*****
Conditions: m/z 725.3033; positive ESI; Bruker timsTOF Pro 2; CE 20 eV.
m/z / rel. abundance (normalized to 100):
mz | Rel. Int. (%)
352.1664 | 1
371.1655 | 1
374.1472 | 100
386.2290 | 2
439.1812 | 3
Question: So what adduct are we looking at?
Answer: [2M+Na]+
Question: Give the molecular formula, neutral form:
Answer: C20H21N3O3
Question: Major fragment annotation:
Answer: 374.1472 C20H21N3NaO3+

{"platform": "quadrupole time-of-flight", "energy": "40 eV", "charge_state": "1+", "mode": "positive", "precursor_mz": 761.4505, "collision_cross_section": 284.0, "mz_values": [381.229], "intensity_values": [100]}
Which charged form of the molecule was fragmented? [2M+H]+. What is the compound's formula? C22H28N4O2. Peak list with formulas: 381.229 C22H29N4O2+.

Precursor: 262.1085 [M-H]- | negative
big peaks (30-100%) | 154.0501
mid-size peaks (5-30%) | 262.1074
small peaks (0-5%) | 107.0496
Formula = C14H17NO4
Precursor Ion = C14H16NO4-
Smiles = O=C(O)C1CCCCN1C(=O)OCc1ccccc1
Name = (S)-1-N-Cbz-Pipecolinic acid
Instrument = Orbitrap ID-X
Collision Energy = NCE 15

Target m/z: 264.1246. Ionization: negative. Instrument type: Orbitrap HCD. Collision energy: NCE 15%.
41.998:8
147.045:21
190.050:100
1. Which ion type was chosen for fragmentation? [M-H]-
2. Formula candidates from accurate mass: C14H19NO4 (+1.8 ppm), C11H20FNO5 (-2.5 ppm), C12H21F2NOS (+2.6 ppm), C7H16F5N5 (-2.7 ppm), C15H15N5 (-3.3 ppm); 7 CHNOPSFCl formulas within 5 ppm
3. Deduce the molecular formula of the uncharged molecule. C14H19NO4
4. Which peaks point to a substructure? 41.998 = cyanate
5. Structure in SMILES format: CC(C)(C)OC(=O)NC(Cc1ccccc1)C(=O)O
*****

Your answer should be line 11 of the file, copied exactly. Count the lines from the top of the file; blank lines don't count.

Question: Give the molecular formula, neutral form: